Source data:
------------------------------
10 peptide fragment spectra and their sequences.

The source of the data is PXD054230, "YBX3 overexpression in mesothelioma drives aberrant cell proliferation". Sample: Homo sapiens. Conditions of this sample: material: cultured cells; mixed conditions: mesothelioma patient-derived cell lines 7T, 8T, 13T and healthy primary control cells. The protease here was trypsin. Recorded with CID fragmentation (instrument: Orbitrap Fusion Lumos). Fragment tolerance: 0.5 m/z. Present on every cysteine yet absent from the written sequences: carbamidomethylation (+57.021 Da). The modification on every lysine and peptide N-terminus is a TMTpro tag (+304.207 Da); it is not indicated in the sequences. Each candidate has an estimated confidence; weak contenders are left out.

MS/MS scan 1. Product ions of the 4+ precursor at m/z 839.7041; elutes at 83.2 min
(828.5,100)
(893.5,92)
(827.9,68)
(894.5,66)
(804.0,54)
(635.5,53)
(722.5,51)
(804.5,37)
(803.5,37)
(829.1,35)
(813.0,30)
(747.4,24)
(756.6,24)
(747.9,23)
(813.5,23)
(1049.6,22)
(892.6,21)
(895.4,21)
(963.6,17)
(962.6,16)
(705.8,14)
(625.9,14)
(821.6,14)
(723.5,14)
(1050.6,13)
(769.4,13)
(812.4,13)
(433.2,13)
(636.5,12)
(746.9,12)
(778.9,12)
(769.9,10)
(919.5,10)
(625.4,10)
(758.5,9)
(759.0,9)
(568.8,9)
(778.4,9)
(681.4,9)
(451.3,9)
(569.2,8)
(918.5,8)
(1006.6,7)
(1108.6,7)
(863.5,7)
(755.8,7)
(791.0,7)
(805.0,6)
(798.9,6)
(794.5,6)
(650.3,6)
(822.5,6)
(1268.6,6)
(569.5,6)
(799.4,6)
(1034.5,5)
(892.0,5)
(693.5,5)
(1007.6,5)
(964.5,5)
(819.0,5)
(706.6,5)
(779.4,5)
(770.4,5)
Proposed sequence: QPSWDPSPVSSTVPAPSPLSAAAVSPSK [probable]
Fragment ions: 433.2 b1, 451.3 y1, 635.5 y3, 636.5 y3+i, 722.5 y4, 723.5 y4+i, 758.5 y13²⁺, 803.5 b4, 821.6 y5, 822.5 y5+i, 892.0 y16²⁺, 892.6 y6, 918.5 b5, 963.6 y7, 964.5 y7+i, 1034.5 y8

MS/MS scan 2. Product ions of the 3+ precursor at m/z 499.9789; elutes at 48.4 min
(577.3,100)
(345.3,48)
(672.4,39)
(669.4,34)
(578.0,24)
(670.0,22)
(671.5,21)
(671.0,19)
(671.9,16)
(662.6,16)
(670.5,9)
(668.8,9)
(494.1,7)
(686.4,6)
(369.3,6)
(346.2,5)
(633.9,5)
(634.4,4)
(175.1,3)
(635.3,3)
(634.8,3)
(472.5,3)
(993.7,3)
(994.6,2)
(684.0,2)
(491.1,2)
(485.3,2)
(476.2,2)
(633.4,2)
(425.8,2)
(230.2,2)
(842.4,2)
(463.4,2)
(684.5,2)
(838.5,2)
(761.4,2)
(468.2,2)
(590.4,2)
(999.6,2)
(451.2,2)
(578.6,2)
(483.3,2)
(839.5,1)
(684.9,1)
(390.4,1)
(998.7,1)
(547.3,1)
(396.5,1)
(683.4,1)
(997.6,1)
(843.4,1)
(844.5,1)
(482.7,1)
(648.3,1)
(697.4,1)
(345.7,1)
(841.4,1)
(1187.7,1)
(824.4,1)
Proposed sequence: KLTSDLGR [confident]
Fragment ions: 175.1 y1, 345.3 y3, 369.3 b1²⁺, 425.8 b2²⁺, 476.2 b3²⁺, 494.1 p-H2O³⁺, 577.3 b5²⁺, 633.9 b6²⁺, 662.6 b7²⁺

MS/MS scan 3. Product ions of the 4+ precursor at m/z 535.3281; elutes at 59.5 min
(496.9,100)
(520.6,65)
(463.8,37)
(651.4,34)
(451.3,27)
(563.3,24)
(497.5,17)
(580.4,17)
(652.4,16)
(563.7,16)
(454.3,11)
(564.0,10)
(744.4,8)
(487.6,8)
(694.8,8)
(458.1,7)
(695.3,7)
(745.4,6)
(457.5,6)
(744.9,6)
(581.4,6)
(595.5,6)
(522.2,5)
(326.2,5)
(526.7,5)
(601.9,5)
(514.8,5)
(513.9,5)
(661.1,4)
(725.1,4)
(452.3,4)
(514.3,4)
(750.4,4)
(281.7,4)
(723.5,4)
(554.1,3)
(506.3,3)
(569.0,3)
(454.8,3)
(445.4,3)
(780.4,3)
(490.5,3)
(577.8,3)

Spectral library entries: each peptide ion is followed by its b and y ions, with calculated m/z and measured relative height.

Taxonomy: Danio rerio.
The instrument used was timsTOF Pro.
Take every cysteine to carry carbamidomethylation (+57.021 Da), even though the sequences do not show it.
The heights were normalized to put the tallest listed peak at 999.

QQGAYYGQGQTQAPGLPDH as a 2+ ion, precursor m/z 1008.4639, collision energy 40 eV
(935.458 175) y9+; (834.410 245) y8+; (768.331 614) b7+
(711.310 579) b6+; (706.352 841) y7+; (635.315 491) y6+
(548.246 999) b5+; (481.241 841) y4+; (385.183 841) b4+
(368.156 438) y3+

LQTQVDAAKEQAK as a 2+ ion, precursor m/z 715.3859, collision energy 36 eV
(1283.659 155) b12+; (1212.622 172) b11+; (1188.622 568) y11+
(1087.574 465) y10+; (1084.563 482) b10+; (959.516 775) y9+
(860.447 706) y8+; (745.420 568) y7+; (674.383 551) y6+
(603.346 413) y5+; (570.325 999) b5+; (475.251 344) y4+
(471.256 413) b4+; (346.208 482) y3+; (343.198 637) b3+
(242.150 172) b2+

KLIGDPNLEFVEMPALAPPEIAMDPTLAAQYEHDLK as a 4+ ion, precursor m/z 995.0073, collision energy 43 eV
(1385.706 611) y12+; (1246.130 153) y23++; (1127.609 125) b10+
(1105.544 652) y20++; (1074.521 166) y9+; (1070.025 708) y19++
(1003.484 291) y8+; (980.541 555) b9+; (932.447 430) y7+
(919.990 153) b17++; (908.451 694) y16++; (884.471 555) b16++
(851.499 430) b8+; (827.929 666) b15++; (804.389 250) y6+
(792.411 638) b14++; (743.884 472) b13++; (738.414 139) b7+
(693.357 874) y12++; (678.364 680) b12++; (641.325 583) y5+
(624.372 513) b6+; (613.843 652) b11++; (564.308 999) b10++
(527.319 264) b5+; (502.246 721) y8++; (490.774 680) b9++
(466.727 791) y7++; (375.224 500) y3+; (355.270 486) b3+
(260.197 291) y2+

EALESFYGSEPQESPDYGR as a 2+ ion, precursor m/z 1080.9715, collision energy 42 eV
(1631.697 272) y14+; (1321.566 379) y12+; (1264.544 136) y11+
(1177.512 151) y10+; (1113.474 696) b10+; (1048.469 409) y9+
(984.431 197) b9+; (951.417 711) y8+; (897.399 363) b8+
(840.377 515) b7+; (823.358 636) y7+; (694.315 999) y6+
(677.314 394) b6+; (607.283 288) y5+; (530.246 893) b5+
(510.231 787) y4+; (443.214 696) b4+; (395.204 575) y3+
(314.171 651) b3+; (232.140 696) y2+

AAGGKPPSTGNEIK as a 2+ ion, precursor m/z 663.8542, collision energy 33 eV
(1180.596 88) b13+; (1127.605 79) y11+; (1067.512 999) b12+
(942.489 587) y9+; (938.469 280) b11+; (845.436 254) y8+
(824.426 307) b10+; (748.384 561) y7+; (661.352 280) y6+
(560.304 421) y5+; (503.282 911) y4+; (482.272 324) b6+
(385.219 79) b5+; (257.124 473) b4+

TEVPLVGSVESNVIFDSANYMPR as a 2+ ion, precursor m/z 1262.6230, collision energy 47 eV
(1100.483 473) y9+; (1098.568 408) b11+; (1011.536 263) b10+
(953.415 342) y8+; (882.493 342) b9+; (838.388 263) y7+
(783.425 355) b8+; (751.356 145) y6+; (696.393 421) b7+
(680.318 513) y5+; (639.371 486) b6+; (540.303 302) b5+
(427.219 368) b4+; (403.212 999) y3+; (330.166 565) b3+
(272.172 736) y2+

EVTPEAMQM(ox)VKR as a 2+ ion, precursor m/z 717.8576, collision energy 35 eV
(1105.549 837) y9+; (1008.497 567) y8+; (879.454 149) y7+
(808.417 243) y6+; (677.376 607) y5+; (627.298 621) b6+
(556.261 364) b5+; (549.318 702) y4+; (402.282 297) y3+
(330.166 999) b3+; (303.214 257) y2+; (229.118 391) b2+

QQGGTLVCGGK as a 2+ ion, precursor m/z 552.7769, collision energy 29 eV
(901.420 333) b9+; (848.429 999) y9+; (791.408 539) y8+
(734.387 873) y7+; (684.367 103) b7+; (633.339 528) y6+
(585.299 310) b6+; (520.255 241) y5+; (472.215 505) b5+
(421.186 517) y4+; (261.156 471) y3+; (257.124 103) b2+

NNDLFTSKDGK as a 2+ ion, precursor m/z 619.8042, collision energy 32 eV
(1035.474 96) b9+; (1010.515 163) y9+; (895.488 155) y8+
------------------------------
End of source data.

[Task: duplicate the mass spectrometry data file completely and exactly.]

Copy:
10 peptide fragment spectra and their sequences.

The source of the data is PXD054230, "YBX3 overexpression in mesothelioma drives aberrant cell proliferation". Sample: Homo sapiens. Conditions of this sample: material: cultured cells; mixed conditions: mesothelioma patient-derived cell lines 7T, 8T, 13T and healthy primary control cells. The protease here was trypsin. Recorded with CID fragmentation (instrument: Orbitrap Fusion Lumos). Fragment tolerance: 0.5 m/z. Present on every cysteine yet absent from the written sequences: carbamidomethylation (+57.021 Da). The modification on every lysine and peptide N-terminus is a TMTpro tag (+304.207 Da); it is not indicated in the sequences. Each candidate has an estimated confidence; weak contenders are left out.

MS/MS scan 1. Product ions of the 4+ precursor at m/z 839.7041; elutes at 83.2 min
(828.5,100)
(893.5,92)
(827.9,68)
(894.5,66)
(804.0,54)
(635.5,53)
(722.5,51)
(804.5,37)
(803.5,37)
(829.1,35)
(813.0,30)
(747.4,24)
(756.6,24)
(747.9,23)
(813.5,23)
(1049.6,22)
(892.6,21)
(895.4,21)
(963.6,17)
(962.6,16)
(705.8,14)
(625.9,14)
(821.6,14)
(723.5,14)
(1050.6,13)
(769.4,13)
(812.4,13)
(433.2,13)
(636.5,12)
(746.9,12)
(778.9,12)
(769.9,10)
(919.5,10)
(625.4,10)
(758.5,9)
(759.0,9)
(568.8,9)
(778.4,9)
(681.4,9)
(451.3,9)
(569.2,8)
(918.5,8)
(1006.6,7)
(1108.6,7)
(863.5,7)
(755.8,7)
(791.0,7)
(805.0,6)
(798.9,6)
(794.5,6)
(650.3,6)
(822.5,6)
(1268.6,6)
(569.5,6)
(799.4,6)
(1034.5,5)
(892.0,5)
(693.5,5)
(1007.6,5)
(964.5,5)
(819.0,5)
(706.6,5)
(779.4,5)
(770.4,5)
Proposed sequence: QPSWDPSPVSSTVPAPSPLSAAAVSPSK [probable]
Fragment ions: 433.2 b1, 451.3 y1, 635.5 y3, 636.5 y3+i, 722.5 y4, 723.5 y4+i, 758.5 y13²⁺, 803.5 b4, 821.6 y5, 822.5 y5+i, 892.0 y16²⁺, 892.6 y6, 918.5 b5, 963.6 y7, 964.5 y7+i, 1034.5 y8

MS/MS scan 2. Product ions of the 3+ precursor at m/z 499.9789; elutes at 48.4 min
(577.3,100)
(345.3,48)
(672.4,39)
(669.4,34)
(578.0,24)
(670.0,22)
(671.5,21)
(671.0,19)
(671.9,16)
(662.6,16)
(670.5,9)
(668.8,9)
(494.1,7)
(686.4,6)
(369.3,6)
(346.2,5)
(633.9,5)
(634.4,4)
(175.1,3)
(635.3,3)
(634.8,3)
(472.5,3)
(993.7,3)
(994.6,2)
(684.0,2)
(491.1,2)
(485.3,2)
(476.2,2)
(633.4,2)
(425.8,2)
(230.2,2)
(842.4,2)
(463.4,2)
(684.5,2)
(838.5,2)
(761.4,2)
(468.2,2)
(590.4,2)
(999.6,2)
(451.2,2)
(578.6,2)
(483.3,2)
(839.5,1)
(684.9,1)
(390.4,1)
(998.7,1)
(547.3,1)
(396.5,1)
(683.4,1)
(997.6,1)
(843.4,1)
(844.5,1)
(482.7,1)
(648.3,1)
(697.4,1)
(345.7,1)
(841.4,1)
(1187.7,1)
(824.4,1)
Proposed sequence: KLTSDLGR [confident]
Fragment ions: 175.1 y1, 345.3 y3, 369.3 b1²⁺, 425.8 b2²⁺, 476.2 b3²⁺, 494.1 p-H2O³⁺, 577.3 b5²⁺, 633.9 b6²⁺, 662.6 b7²⁺

MS/MS scan 3. Product ions of the 4+ precursor at m/z 535.3281; elutes at 59.5 min
(496.9,100)
(520.6,65)
(463.8,37)
(651.4,34)
(451.3,27)
(563.3,24)
(497.5,17)
(580.4,17)
(652.4,16)
(563.7,16)
(454.3,11)
(564.0,10)
(744.4,8)
(487.6,8)
(694.8,8)
(458.1,7)
(695.3,7)
(745.4,6)
(457.5,6)
(744.9,6)
(581.4,6)
(595.5,6)
(522.2,5)
(326.2,5)
(526.7,5)
(601.9,5)
(514.8,5)
(513.9,5)
(661.1,4)
(725.1,4)
(452.3,4)
(514.3,4)
(750.4,4)
(281.7,4)
(723.5,4)
(554.1,3)
(506.3,3)
(569.0,3)
(454.8,3)
(445.4,3)
(780.4,3)
(490.5,3)
(577.8,3)

Spectral library entries: each peptide ion is followed by its b and y ions, with calculated m/z and measured relative height.

Taxonomy: Danio rerio.
The instrument used was timsTOF Pro.
Take every cysteine to carry carbamidomethylation (+57.021 Da), even though the sequences do not show it.
The heights were normalized to put the tallest listed peak at 999.

QQGAYYGQGQTQAPGLPDH as a 2+ ion, precursor m/z 1008.4639, collision energy 40 eV
(935.458 175) y9+; (834.410 245) y8+; (768.331 614) b7+
(711.310 579) b6+; (706.352 841) y7+; (635.315 491) y6+
(548.246 999) b5+; (481.241 841) y4+; (385.183 841) b4+
(368.156 438) y3+

LQTQVDAAKEQAK as a 2+ ion, precursor m/z 715.3859, collision energy 36 eV
(1283.659 155) b12+; (1212.622 172) b11+; (1188.622 568) y11+
(1087.574 465) y10+; (1084.563 482) b10+; (959.516 775) y9+
(860.447 706) y8+; (745.420 568) y7+; (674.383 551) y6+
(603.346 413) y5+; (570.325 999) b5+; (475.251 344) y4+
(471.256 413) b4+; (346.208 482) y3+; (343.198 637) b3+
(242.150 172) b2+

KLIGDPNLEFVEMPALAPPEIAMDPTLAAQYEHDLK as a 4+ ion, precursor m/z 995.0073, collision energy 43 eV
(1385.706 611) y12+; (1246.130 153) y23++; (1127.609 125) b10+
(1105.544 652) y20++; (1074.521 166) y9+; (1070.025 708) y19++
(1003.484 291) y8+; (980.541 555) b9+; (932.447 430) y7+
(919.990 153) b17++; (908.451 694) y16++; (884.471 555) b16++
(851.499 430) b8+; (827.929 666) b15++; (804.389 250) y6+
(792.411 638) b14++; (743.884 472) b13++; (738.414 139) b7+
(693.357 874) y12++; (678.364 680) b12++; (641.325 583) y5+
(624.372 513) b6+; (613.843 652) b11++; (564.308 999) b10++
(527.319 264) b5+; (502.246 721) y8++; (490.774 680) b9++
(466.727 791) y7++; (375.224 500) y3+; (355.270 486) b3+
(260.197 291) y2+

EALESFYGSEPQESPDYGR as a 2+ ion, precursor m/z 1080.9715, collision energy 42 eV
(1631.697 272) y14+; (1321.566 379) y12+; (1264.544 136) y11+
(1177.512 151) y10+; (1113.474 696) b10+; (1048.469 409) y9+
(984.431 197) b9+; (951.417 711) y8+; (897.399 363) b8+
(840.377 515) b7+; (823.358 636) y7+; (694.315 999) y6+
(677.314 394) b6+; (607.283 288) y5+; (530.246 893) b5+
(510.231 787) y4+; (443.214 696) b4+; (395.204 575) y3+
(314.171 651) b3+; (232.140 696) y2+

AAGGKPPSTGNEIK as a 2+ ion, precursor m/z 663.8542, collision energy 33 eV
(1180.596 88) b13+; (1127.605 79) y11+; (1067.512 999) b12+
(942.489 587) y9+; (938.469 280) b11+; (845.436 254) y8+
(824.426 307) b10+; (748.384 561) y7+; (661.352 280) y6+
(560.304 421) y5+; (503.282 911) y4+; (482.272 324) b6+
(385.219 79) b5+; (257.124 473) b4+

TEVPLVGSVESNVIFDSANYMPR as a 2+ ion, precursor m/z 1262.6230, collision energy 47 eV
(1100.483 473) y9+; (1098.568 408) b11+; (1011.536 263) b10+
(953.415 342) y8+; (882.493 342) b9+; (838.388 263) y7+
(783.425 355) b8+; (751.356 145) y6+; (696.393 421) b7+
(680.318 513) y5+; (639.371 486) b6+; (540.303 302) b5+
(427.219 368) b4+; (403.212 999) y3+; (330.166 565) b3+
(272.172 736) y2+

EVTPEAMQM(ox)VKR as a 2+ ion, precursor m/z 717.8576, collision energy 35 eV
(1105.549 837) y9+; (1008.497 567) y8+; (879.454 149) y7+
(808.417 243) y6+; (677.376 607) y5+; (627.298 621) b6+
(556.261 364) b5+; (549.318 702) y4+; (402.282 297) y3+
(330.166 999) b3+; (303.214 257) y2+; (229.118 391) b2+

QQGGTLVCGGK as a 2+ ion, precursor m/z 552.7769, collision energy 29 eV
(901.420 333) b9+; (848.429 999) y9+; (791.408 539) y8+
(734.387 873) y7+; (684.367 103) b7+; (633.339 528) y6+
(585.299 310) b6+; (520.255 241) y5+; (472.215 505) b5+
(421.186 517) y4+; (261.156 471) y3+; (257.124 103) b2+

NNDLFTSKDGK as a 2+ ion, precursor m/z 619.8042, collision energy 32 eV
(1035.474 96) b9+; (1010.515 163) y9+; (895.488 155) y8+